How We Made A Small Foundation Internship Work

By Michael V. Paul, Rita J. & Stanley H. Kaplan Family Foundation 

This is the second in a three-part series chronicling one foundation’s experience with having an intern. The first post was written by the foundation’s Executive Director. This second post is by the foundation’s Program Officer, and the third post will be by its current Intern. We hope the series will inspire other foundations to follow suit.

As one who is not far removed from the trials and tribulations of the modern day job search, I know how much an internship can help guide a jobseeker. I can attribute a nonprofit internship in college for guiding me to where I am today. Furthermore, as a Millennial at a small foundation, I yearn for the opportunity to develop professionally. For these reasons, and the many our Executive Director, Gali, explained in an earlier post, we decided to have an intern at our small foundation. Here’s how we did it.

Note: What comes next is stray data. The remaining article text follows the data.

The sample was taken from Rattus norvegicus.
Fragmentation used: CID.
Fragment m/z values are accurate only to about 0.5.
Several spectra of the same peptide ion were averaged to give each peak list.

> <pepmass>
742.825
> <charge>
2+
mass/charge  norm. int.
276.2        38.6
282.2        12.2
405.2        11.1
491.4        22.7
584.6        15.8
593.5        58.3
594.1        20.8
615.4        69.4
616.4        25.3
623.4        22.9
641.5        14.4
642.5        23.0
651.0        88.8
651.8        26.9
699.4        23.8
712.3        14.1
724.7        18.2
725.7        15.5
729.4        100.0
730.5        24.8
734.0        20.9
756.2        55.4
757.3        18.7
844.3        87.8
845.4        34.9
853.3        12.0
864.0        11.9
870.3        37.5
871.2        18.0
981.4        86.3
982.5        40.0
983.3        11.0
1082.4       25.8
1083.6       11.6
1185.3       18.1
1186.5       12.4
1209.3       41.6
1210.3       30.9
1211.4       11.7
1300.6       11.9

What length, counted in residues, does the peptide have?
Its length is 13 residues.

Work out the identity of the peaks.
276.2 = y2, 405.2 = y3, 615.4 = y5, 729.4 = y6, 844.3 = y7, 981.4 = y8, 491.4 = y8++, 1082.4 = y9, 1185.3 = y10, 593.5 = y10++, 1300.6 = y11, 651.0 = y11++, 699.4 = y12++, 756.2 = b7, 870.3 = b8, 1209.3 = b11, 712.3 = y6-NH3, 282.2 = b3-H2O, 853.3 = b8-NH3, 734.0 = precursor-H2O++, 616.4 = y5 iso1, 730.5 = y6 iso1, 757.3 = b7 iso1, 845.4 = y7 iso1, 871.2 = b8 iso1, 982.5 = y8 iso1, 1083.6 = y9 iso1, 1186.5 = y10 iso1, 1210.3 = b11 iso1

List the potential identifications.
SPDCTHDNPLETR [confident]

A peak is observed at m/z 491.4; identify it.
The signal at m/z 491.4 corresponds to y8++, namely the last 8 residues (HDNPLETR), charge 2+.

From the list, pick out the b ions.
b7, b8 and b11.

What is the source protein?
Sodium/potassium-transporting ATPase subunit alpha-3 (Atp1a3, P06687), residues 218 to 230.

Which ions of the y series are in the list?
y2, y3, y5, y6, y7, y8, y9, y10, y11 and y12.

First, we developed a framework to help navigate our intern search and key phases of the project. We determined our ideal candidate to be an undergraduate or recent graduate with: 

  • Little or no experience in the professional world, 
  • Potential for growth, and
  • Interest or curiosity in the nonprofit/philanthropic sector.

Along with these criteria, we hoped to find a person who would fit well in our office – someone with whom we could easily spend 8 hours each day.

Next, we drew up a job description to post on Idealist, a nonprofit job board. We considered the many tasks an intern might perform in our office and thought about how to translate them into a job post. We bunched these tasks into three areas: 

  • Project Tasks – Research current and potential granting areas, writing assignments, filing, and database projects. 
  • Learning Tasks – News research, trend and field analysis, resume/cover letter updating, and mock interviewing. 
  • Administrative Tasks – Management of day-to-day office systems. 

After whittling down our candidate pool to five, I conducted a series of interviews and ultimately selected a candidate who would be the best fit. 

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